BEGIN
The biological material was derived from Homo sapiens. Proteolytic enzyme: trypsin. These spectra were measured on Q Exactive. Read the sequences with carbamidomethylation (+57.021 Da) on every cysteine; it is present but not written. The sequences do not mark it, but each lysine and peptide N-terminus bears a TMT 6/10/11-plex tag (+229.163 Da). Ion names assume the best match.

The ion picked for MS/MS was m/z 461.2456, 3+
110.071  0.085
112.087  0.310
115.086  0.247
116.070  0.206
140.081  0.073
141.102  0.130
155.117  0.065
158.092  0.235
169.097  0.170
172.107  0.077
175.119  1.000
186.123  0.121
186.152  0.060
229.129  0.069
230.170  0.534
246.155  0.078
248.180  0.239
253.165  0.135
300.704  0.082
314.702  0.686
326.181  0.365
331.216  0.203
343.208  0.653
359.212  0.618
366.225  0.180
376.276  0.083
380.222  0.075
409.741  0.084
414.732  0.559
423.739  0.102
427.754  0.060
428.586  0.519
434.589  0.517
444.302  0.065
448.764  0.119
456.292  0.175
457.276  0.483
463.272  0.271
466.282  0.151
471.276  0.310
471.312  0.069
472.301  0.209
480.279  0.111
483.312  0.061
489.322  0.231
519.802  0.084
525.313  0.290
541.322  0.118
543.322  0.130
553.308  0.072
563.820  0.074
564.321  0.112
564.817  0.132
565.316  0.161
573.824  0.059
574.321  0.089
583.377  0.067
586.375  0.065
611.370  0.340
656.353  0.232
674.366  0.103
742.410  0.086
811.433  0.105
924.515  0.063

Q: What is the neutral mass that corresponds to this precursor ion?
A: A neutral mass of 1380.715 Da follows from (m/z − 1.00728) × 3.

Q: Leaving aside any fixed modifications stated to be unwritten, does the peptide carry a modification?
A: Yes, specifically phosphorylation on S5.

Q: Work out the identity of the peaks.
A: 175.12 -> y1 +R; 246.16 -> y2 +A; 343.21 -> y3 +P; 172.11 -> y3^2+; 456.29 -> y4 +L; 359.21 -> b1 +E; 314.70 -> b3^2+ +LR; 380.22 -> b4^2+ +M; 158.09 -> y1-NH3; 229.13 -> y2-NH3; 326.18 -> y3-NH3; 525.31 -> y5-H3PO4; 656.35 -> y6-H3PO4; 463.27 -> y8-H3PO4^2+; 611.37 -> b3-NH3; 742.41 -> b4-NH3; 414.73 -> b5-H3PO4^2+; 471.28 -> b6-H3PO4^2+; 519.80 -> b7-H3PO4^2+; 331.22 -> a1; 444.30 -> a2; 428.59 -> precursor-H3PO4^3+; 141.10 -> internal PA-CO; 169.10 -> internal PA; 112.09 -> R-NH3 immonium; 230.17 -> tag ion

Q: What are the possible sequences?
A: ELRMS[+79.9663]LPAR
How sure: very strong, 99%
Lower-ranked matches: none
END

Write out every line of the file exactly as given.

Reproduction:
The biological material was derived from Homo sapiens. Proteolytic enzyme: trypsin. These spectra were measured on Q Exactive. Read the sequences with carbamidomethylation (+57.021 Da) on every cysteine; it is present but not written. The sequences do not mark it, but each lysine and peptide N-terminus bears a TMT 6/10/11-plex tag (+229.163 Da). Ion names assume the best match.

The ion picked for MS/MS was m/z 461.2456, 3+
110.071  0.085
112.087  0.310
115.086  0.247
116.070  0.206
140.081  0.073
141.102  0.130
155.117  0.065
158.092  0.235
169.097  0.170
172.107  0.077
175.119  1.000
186.123  0.121
186.152  0.060
229.129  0.069
230.170  0.534
246.155  0.078
248.180  0.239
253.165  0.135
300.704  0.082
314.702  0.686
326.181  0.365
331.216  0.203
343.208  0.653
359.212  0.618
366.225  0.180
376.276  0.083
380.222  0.075
409.741  0.084
414.732  0.559
423.739  0.102
427.754  0.060
428.586  0.519
434.589  0.517
444.302  0.065
448.764  0.119
456.292  0.175
457.276  0.483
463.272  0.271
466.282  0.151
471.276  0.310
471.312  0.069
472.301  0.209
480.279  0.111
483.312  0.061
489.322  0.231
519.802  0.084
525.313  0.290
541.322  0.118
543.322  0.130
553.308  0.072
563.820  0.074
564.321  0.112
564.817  0.132
565.316  0.161
573.824  0.059
574.321  0.089
583.377  0.067
586.375  0.065
611.370  0.340
656.353  0.232
674.366  0.103
742.410  0.086
811.433  0.105
924.515  0.063

Q: What is the neutral mass that corresponds to this precursor ion?
A: A neutral mass of 1380.715 Da follows from (m/z − 1.00728) × 3.

Q: Leaving aside any fixed modifications stated to be unwritten, does the peptide carry a modification?
A: Yes, specifically phosphorylation on S5.

Q: Work out the identity of the peaks.
A: 175.12 -> y1 +R; 246.16 -> y2 +A; 343.21 -> y3 +P; 172.11 -> y3^2+; 456.29 -> y4 +L; 359.21 -> b1 +E; 314.70 -> b3^2+ +LR; 380.22 -> b4^2+ +M; 158.09 -> y1-NH3; 229.13 -> y2-NH3; 326.18 -> y3-NH3; 525.31 -> y5-H3PO4; 656.35 -> y6-H3PO4; 463.27 -> y8-H3PO4^2+; 611.37 -> b3-NH3; 742.41 -> b4-NH3; 414.73 -> b5-H3PO4^2+; 471.28 -> b6-H3PO4^2+; 519.80 -> b7-H3PO4^2+; 331.22 -> a1; 444.30 -> a2; 428.59 -> precursor-H3PO4^3+; 141.10 -> internal PA-CO; 169.10 -> internal PA; 112.09 -> R-NH3 immonium; 230.17 -> tag ion

Q: What are the possible sequences?
A: ELRMS[+79.9663]LPAR
How sure: very strong, 99%
Lower-ranked matches: none